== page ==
Last night, speaking with my headhunter, I was pleasantly surprised to hear that in China, the tech hiring process is usually just one 2 hour on-site. If you pass, you’re hired after that. Maybe in a big company if they really like talking with you, they’ll continue to talk with you overtime and it might last 4 hours. This is in stark contrast to what I’ve experienced in America. They almost always have at least one phone screen that lasts 45-60 min. Sometimes, there are two. Sometimes, there is a code test too. The worst on-site I’ve had is the LinkedIn one that started at 10 am and ended at 5 pm with a one hour lunch interview where you are still judged and evaluated. There are basically no breaks in between. It’s exhausting and quite a waste of time for both sides in my opinion (there’s, I guess, the aspect of testing stamina and social polish as an artificial method of selection, but really, wouldn’t the time be better spent into doing actual work or resting). I personally think that an excess of time and energy spent on selection and social proof via rather artificial channels is quite detrimental not only for productivity but for the overall culture. I must say that the Chinese internet industry is smart not to do the same bloated hiring process of code test plus phone interview plus full day on-site interview, they were smarter than I actually expected, as I was quite surprised to learn this.
To explain this, that headhunter said that the Chinese tech companies value efficiency. I thought of this more as “trust.” More like, they trust that you’re not a bozo and by default, they trust that you are competent and well-intentioned and they don’t go out of their way to screen that you are through a long and rather flawed process. When I mentioned this, he said, yes, and more specifically, that Northern Chinese tend to be high in mutual trust and also very direct in communication with each other. This conforms to what this AG guy on Disqus has written Steve Hsu’s blog from what I remember. I am of Northern Chinese descent too by the way. That guy said that as Northerners with limited contact with Southern Chinese we might not really realize this.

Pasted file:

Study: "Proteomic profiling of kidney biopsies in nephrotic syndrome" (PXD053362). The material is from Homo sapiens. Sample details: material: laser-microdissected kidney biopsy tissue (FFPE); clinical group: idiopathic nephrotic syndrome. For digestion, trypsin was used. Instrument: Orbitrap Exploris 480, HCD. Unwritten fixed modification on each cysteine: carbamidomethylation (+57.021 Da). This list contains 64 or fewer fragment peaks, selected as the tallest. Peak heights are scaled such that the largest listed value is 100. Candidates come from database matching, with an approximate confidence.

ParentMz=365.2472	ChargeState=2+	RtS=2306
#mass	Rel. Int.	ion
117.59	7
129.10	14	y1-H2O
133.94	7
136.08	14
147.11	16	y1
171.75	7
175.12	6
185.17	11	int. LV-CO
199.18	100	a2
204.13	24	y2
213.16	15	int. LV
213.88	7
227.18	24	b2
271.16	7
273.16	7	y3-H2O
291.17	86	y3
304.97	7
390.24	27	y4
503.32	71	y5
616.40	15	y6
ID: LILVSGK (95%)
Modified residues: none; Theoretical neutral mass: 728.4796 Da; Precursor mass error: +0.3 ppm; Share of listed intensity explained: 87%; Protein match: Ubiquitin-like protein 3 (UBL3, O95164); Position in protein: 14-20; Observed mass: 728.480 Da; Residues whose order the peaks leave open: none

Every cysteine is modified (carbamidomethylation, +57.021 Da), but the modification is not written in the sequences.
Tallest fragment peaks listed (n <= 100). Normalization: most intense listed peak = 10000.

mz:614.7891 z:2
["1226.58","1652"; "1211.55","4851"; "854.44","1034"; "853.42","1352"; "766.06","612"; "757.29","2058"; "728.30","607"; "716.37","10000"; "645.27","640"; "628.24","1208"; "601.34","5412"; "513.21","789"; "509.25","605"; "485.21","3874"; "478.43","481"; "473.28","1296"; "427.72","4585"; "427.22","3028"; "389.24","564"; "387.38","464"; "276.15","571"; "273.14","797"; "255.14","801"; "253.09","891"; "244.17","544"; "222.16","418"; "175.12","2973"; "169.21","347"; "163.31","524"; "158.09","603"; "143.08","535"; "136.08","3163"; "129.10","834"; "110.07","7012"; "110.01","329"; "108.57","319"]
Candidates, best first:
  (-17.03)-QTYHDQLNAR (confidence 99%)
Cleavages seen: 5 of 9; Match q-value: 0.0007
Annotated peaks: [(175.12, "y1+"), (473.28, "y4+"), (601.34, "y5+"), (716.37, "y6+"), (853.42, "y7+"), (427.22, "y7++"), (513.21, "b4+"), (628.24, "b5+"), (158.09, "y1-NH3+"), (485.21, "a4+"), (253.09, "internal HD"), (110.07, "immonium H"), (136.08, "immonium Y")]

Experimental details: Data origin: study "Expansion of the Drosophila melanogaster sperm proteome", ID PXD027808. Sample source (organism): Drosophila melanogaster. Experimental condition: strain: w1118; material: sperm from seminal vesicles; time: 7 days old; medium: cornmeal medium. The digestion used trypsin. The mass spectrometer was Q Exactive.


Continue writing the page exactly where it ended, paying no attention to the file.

As for this first (in China) on-site software interview, it was with a financial technology company with already over 10 million users. It was for a backend Java developer position. The interview with basically three rounds (of like 40 minutes each) of talk about resume/experience plus some algorithmic coding questions. Those algorithm questions were super trivial (at least for me). They were about the level of difficulty of the questions asked by big internet/software companies in America. Honestly, they are questions that a smart high schooler who did those algorithmic programming contests could easily answer. But we all know that real software engineering has little to do with that, the challenge is more with the design and scale of codebase and ambiguity and business/products requirements. I asked one of the interviewers how many machines there are for their MySQL data, and he said only 4, which sounds about right. As for scalability, in most cases it is not really a problem in this industry. A single Apache/Nginx instance can handle 10,000 concurrent connections and usually over 1000 requests per second. See, though they have over 10 million registered accounts, in practice, for this type of internet service, the average user is actively making requests only for a very small fraction of time (certainly less than 1% and usually under 0.1% to be fair). In other words, requests per user over time are very sparsely distributed. So just a few instances of the same web service would be sufficient.
Afterwards I talked with this software engineer about the tech industry in America, in particular the long interviews, the high turnover, and the short average job tenure. We both think that this is rather inefficient and bad for morale. Long interviews means the ratio of time spent both interviewing for jobs and interviewing candidates to actually doing meaningful work is much higher. High turnover and short average job tenure means not only more of the already long interviews but also much more time spent on acquainting with and setting up development environments and tools and frameworks and learning/reviewing new material as opposed to actually doing meaningful work. That guy claims that in American corporate culture, the default is high mutual distrust, with interviews being a method of probing candidates and pressuring them to reveal embarrassing information about themselves or lose their social polish out of exhaustion. I do feel perhaps such negative views of his on American culture are rather extreme and perhaps somewhat unwarranted, but maybe a detailed writeup by him of all that he’s said to me on those matters would convince me otherwise.